Most oxygen supply companies rent their oxygen equipment for 36-month (3-year) periods, at which point you can continue renting the equipment (for up to two more years) or switch to another supplier. During that 3-5 years, the company agrees to supply you with an adequate amount of oxygen, along with all other necessary supplies, and perform any required maintenance that your oxygen equipment needs during that period.
It's important to keep track of when your rental agreement starts and when you need to renew your contract (or find a new oxygen supply company), that way you can take care of it before the rental period expires. Being pro-active will help ensure that you don't have any gap or delay in your oxygen supply.
For more information and instructions for how to order your oxygen supplies, check out the following links:
- This article from Verywell Health tells you how to order oxygen through Medicare.
- This guide for choosing and ordering oxygen supplies (PDF link) from The LAM Foundation and COPD Foundation, which includes a helpful breakdown of the benefits and risks of 3-year versus 5-year contracts.
- Information about Medicare coverage for oxygen equipment from medicare.gov.
- This guide from our Respiratory Resource Center explains what you need to know about health insurance and oxygen equipment.
Keeping Your Equipment Clean and Maintained is Key
Unfortunately, your oxygen equipment won't stay in good shape all on its own. You'll need to perform some degree of regular cleaning and maintenance to keep your equipment working, clean, and safe.
First, you'll need to sanitize your oxygen mask, nasal cannula, and connector tubing regularly—at least once per week. You can do this by washing the equipment in warm, soapy water (to get off any mucus or grime), dunking it into a vinegar solution (to kill bacteria), and then setting it out to dry.
You should also clean your equipment (and possibly even replace your mask or nasal cannula) anytime you get sick with any kind of respiratory virus or infection. Failing to do so—or simply not cleaning your equipment often enough—allows dangerous viruses and bacteria to multiply and potentially get you sick.
You will also need to replace your nasal cannula or oxygen mask with a new one on a regular basis, usually about every two weeks. You will also need to replace your extension tubing about every 3-6 months, though you should always follow the instructions for the specific equipment you use.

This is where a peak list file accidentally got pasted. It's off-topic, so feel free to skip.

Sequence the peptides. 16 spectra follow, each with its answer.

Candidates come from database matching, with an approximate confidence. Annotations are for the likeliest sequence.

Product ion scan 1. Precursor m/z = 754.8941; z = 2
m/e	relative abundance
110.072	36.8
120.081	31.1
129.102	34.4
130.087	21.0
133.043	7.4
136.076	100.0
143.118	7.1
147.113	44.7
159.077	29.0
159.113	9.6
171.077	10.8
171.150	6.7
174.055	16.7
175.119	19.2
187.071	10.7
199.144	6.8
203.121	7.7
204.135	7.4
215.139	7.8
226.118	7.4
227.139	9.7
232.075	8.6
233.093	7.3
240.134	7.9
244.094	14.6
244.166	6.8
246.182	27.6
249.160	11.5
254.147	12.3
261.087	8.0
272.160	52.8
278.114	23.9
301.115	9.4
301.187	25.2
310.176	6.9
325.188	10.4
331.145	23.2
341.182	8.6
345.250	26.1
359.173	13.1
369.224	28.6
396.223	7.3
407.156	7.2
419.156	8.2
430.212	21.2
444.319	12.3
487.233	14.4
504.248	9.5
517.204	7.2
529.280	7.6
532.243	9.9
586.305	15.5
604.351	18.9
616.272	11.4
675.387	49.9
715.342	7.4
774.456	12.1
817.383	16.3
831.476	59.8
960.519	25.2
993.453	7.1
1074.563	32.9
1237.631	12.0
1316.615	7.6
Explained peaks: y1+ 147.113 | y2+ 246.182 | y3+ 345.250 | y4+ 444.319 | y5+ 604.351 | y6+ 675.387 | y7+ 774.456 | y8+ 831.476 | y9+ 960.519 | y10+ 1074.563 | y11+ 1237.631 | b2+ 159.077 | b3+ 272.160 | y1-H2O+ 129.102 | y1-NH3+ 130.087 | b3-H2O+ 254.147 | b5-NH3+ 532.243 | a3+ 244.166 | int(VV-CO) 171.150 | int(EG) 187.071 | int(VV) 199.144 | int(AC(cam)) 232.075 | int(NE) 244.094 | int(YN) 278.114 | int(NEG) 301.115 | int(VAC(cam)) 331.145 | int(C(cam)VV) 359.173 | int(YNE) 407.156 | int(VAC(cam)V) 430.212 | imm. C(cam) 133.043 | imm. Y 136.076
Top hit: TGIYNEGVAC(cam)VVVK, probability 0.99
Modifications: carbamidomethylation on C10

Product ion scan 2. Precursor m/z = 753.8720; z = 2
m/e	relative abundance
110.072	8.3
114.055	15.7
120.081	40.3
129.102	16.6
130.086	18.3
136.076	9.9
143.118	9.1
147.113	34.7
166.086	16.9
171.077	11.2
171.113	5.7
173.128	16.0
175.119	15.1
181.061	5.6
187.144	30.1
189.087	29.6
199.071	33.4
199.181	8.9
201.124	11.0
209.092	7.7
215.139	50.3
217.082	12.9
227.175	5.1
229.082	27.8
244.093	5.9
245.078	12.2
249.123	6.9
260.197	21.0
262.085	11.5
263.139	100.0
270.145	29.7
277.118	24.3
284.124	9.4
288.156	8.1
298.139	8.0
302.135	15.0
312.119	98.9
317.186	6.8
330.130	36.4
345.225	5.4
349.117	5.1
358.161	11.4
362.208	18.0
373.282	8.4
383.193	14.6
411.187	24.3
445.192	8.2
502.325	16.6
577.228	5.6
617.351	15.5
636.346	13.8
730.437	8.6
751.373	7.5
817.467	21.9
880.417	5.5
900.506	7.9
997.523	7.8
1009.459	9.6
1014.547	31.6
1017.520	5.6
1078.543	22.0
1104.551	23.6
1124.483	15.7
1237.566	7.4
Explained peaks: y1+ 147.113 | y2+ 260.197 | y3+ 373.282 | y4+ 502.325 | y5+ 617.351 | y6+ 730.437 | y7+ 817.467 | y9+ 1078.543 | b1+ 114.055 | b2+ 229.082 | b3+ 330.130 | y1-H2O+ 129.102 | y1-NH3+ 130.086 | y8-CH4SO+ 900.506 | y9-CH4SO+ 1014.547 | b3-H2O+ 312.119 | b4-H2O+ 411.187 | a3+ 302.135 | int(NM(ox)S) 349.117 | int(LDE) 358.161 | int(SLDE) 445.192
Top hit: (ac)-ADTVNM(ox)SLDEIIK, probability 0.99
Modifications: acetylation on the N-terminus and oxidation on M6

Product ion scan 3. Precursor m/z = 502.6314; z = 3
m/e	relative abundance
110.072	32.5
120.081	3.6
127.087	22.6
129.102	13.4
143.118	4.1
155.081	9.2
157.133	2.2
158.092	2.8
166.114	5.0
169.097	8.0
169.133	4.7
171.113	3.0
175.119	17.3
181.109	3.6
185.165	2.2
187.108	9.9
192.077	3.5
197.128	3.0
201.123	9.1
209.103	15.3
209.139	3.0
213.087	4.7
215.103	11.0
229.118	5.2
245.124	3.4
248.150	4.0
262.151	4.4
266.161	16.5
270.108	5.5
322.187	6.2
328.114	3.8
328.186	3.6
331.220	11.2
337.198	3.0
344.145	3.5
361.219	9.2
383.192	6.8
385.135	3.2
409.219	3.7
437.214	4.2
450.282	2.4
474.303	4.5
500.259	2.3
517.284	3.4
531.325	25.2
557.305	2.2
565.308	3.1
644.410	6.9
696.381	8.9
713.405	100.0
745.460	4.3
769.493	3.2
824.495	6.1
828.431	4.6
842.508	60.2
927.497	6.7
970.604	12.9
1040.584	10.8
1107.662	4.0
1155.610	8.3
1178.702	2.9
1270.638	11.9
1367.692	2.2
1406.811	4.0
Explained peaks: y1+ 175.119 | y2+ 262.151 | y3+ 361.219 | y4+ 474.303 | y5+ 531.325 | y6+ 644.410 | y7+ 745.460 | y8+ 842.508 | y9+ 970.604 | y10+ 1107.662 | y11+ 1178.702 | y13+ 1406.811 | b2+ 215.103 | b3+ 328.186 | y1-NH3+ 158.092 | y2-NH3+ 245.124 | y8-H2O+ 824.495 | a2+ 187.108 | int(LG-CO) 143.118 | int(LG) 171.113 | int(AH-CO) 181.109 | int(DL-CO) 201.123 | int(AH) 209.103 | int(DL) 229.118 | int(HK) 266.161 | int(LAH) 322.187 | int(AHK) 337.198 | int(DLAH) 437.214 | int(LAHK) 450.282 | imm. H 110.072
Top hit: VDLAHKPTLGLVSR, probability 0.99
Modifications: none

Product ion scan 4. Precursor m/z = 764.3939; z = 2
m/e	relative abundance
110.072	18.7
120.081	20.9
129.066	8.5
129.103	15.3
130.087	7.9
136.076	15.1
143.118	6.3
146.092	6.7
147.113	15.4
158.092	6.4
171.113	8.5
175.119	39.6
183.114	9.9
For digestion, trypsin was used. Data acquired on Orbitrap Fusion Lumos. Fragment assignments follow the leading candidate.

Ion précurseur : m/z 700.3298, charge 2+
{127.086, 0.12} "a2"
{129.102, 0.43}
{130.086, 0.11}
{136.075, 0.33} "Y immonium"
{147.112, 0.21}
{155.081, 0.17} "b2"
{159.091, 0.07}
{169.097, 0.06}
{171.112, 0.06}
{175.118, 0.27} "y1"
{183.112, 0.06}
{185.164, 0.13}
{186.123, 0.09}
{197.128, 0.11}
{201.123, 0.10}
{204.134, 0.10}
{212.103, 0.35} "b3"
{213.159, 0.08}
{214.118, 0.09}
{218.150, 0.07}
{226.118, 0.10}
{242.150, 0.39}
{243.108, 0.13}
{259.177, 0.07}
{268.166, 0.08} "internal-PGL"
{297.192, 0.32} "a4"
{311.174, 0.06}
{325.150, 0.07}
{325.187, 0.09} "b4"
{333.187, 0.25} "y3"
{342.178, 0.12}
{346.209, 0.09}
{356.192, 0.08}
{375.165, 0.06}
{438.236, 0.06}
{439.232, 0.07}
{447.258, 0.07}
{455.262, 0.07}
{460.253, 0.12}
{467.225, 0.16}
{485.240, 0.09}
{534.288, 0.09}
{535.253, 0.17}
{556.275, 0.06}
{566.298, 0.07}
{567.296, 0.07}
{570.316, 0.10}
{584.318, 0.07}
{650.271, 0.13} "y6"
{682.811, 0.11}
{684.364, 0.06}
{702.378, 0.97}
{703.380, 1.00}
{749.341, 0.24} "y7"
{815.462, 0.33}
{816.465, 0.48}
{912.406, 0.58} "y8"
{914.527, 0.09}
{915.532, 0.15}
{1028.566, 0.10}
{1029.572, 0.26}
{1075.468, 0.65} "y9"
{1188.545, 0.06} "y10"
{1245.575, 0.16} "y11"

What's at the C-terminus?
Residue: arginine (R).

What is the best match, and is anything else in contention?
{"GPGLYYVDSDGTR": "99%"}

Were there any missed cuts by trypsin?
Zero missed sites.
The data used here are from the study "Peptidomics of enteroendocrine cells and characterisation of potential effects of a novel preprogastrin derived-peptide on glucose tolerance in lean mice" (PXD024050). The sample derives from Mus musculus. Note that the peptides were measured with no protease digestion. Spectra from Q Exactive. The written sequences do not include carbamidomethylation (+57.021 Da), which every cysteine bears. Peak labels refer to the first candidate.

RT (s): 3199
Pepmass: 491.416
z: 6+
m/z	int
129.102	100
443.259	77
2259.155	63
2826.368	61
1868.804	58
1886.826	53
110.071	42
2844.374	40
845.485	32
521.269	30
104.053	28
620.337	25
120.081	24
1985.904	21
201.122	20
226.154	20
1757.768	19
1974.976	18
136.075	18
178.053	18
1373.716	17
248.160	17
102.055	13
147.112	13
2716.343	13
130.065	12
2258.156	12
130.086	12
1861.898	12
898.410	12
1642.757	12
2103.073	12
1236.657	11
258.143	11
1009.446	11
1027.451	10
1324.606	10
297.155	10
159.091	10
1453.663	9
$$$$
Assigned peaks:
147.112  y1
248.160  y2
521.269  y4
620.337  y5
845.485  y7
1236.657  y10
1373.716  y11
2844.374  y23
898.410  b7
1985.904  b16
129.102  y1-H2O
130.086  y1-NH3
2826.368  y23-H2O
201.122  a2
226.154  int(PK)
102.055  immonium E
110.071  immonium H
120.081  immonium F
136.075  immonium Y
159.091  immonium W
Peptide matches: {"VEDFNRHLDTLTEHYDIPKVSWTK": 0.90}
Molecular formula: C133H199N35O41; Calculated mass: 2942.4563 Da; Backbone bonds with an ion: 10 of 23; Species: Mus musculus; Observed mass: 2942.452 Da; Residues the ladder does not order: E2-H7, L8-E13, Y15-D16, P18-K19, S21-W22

You may also need to perform other cleaning and maintenance tasks, such as wiping down the outside of your equipment, replacing a home oxygen concentrator's filter, or checking oxygen tanks regularly for damage or leaks. Make sure you know what kind of maintenance you're responsible for and what kind of maintenance your oxygen supplier provides.
For more detailed information and instructions for taking care of your oxygen equipment, check out our how-to guide on Oxygen Equipment Cleaning and Maintenance.
You Need to Be Prepared for Emergencies
When you're dependent on supplemental oxygen to breathe and stay healthy, it's very important to make sure you always have access to your oxygen. That requires planning for emergencies like power outages and other situations that could affect your ability to use oxygen.
First, you should always keep an extra supply of backup oxygen in your home just in case you can't use your primary supply for some reason (e.g. if it's empty or malfunctioning). While you should never run out of oxygen in a normal situation, you should always be prepared for natural disasters and other emergency situations that could delay the delivery of your oxygen supplies.
If you use an oxygen concentrator that relies on power to work, you'll specifically need a backup supply that doesn't need electricity, such as a liquid or compressed-gas oxygen tank. That way, if there's ever a power outage, you'll always have a source of oxygen hold you over until the power comes back on.
You should also notify your electricity utility company once you begin oxygen therapy, especially if you have an oxygen concentrator plugged in at home. This gives you the opportunity to get on a priority service register, which can make you eligible for certain safety benefits like giving your home priority when restoring power after an outage; however, whether or not you can get any extra benefits depends entirely on your particular power company, so make sure to ask your local utility what they offer to be sure.
For a more detailed guide on how to prepare for emergencies when you rely on oxygen therapy, check out the Comprehensive guide to emergency preparedness for people with lung diseases from the American Thoracic Society
You Can Still Go Out & Stay Active on Oxygen
|You can travel, exercise, and do all kinds of activities outside your home with a portable oxygen concentrator (pictured above) or another portable oxygen supply.|
Even though oxygen therapy can feel restricting, you don't need to let it stop you from living an active lifestyle or doing the things you love. With a portable oxygen supply, you can still do all sorts of things outside your home, including work, exercise, socializing, outdoor hobbies, and even travel.
Needing home oxygen therapy doesn't mean you're stuck at home, it just means that going out might take a little extra care and preparation. For example, you'll need to be diligent about bringing your oxygen and all the other necessary supplies everywhere you go, and plan ahead so you know exactly how much oxygen you'll need.